Apple launched its refreshed MacBook Pro lineup just a fortnight ago. The range of laptops received a number of interesting updates; such as a TrueTone display, the new Apple T2 security chip, and a quieter more reliable keyboard. The greatest upgrade was, or should have been, the move to 8th Gen Intel Core processors with their greater core counts.
A few days after the updated MacBook Pros became available there was a ripple of controversy as it was discovered that Apple had created a physical dust ingress barrier over its problematic butterfly keyswitches. It had promoted them as quieter in the product reveal but an earlier patent reveals this was just a side effect of the silicone film designed to keep foreign particles from getting underneath them.
Talk of a new problem introduced with the 8th Gen Intel Core processor equipped MacBook Pros came after the publication of a MacBook Pro 15 range review video by popular tech YouTuber Dave Lee. Mr Lee warned "beware the Core i9" - it is a super expensive option, of course, and unfortunately it "runs hot and throttles harder than any of the MacBooks I've ever used". Follow up tests by other media came to the same conclusion.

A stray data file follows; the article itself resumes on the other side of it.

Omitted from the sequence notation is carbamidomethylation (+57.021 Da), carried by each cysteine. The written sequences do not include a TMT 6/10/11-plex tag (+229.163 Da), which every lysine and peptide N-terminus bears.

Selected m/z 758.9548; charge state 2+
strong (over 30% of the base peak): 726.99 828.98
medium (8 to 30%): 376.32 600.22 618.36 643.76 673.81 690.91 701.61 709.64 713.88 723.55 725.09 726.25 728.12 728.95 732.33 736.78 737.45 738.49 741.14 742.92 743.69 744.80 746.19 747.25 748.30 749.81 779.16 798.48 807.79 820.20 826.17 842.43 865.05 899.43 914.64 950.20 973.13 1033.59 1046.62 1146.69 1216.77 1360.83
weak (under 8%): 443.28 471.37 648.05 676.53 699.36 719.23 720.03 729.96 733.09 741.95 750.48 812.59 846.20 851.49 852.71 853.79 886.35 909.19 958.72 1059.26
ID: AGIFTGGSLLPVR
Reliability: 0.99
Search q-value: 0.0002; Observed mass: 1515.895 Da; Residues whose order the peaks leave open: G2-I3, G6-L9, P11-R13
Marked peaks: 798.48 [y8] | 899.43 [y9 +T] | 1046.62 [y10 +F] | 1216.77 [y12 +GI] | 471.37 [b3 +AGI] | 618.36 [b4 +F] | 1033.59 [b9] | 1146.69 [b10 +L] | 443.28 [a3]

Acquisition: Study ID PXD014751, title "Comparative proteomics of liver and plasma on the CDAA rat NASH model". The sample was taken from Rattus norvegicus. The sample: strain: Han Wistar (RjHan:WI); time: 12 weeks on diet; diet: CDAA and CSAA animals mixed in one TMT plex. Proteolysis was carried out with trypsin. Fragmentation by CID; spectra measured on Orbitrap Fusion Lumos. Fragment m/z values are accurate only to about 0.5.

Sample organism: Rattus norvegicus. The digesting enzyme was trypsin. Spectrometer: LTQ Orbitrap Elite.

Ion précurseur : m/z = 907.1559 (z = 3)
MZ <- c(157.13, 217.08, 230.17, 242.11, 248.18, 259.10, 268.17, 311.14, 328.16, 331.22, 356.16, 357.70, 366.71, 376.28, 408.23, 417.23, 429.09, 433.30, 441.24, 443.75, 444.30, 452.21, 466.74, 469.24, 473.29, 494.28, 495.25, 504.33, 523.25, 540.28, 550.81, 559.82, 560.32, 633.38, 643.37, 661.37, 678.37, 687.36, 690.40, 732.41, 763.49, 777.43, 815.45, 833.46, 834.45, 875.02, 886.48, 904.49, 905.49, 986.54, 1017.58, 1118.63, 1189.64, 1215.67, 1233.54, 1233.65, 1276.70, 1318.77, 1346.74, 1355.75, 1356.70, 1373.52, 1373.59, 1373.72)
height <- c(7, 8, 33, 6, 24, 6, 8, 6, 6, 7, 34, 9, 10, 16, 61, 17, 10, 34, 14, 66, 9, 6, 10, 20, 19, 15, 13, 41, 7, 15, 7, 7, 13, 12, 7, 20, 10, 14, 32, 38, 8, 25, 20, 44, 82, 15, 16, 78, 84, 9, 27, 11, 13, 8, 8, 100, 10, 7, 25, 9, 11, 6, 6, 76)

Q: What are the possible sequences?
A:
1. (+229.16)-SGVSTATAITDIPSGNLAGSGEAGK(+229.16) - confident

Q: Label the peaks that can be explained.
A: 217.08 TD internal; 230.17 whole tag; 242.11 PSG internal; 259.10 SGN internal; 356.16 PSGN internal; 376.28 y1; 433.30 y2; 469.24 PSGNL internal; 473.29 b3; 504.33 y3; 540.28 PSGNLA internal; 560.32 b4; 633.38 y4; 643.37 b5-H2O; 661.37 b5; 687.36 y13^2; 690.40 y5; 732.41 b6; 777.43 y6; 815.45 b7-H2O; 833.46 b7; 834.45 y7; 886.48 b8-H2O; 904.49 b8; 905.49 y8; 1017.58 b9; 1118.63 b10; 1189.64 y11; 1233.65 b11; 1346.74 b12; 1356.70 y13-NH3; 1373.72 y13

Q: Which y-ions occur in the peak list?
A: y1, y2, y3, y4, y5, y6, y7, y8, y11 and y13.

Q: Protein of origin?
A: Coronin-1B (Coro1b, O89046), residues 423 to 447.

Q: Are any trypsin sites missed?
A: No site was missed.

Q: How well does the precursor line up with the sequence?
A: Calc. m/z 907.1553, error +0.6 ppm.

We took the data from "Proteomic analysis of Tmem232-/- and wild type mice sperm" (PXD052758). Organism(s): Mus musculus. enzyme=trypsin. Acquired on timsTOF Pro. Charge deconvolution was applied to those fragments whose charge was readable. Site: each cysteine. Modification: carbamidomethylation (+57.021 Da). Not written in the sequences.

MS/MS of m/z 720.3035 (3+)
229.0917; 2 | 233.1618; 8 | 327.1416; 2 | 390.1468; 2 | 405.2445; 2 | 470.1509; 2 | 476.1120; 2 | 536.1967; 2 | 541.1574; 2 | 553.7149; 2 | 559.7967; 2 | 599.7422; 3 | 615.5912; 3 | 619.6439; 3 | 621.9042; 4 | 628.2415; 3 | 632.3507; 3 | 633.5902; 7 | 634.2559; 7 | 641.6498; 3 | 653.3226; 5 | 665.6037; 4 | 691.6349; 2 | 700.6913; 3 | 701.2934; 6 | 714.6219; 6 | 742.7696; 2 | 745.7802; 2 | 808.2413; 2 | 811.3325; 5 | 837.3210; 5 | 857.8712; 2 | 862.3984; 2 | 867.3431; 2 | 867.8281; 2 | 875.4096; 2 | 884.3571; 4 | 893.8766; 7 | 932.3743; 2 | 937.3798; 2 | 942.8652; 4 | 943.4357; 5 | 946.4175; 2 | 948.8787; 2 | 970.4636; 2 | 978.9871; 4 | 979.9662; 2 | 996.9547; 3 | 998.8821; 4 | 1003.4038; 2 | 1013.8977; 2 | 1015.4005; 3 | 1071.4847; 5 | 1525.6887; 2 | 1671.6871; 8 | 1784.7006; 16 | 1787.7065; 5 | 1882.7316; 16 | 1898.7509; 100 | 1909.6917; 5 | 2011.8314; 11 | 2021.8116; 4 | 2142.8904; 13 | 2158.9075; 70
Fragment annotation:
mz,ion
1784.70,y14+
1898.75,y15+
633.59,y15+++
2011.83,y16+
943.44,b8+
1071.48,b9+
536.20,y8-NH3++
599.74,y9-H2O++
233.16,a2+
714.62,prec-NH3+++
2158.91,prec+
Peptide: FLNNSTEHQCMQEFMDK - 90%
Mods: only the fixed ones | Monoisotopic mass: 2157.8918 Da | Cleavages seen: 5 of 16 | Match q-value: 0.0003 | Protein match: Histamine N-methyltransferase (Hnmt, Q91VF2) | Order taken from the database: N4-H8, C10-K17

One might naturally go on to conclude that the thermal design of the Apple MacBook Pro chassis simply isn't up to the task of keeping the new Core i9 chip cool under stress. Dave Lee tested his model in a household freezer, which obviously helped out in this regard, and the result was a big improvement in Adobe Premier Pro render performance.
A significant hardware design issue would be disastrous. However, Apple has now issued a statement and a patch which it recommends for every new generation of the MacBook Pro, including both the 13-inch and 15-inch sizes and all of the Intel processor configurations. It claims that the patch supplies a previously "missing digital key in the firmware that impacts the thermal management system and could drive clock speeds down under heavy thermal loads".
In the full statement, shared by The Verge, Apple apologises for the sub-optimal performance customers have noticed. It then reminds us of the original launch claims that "the new 15-inch MacBook Pro to be up to 70 per cent faster, and the 13-inch MacBook Pro with Touch Bar to be up to 2X faster, as shown in the performance results on our website."
The patch is available now and Dave Lee has been quick off the mark to provide a short updated review video featuring just the Core i9 version of Apple's latest and greatest laptop (see above). In essence, in a new batch of Adobe Premier Pro render tests the MacBook Pro i9 after the patch works even better than the non-updated version did in a freezer. Overall it's about 30 per cent faster than last year's Core i7 equipped model, see below.
While all might now seem tickety-boo, Mr Lee reckons Apple could still do better with the cooling hardware in the top of the range MacBooks - to put up a better performance fight against PC vendors like Asus and Dell.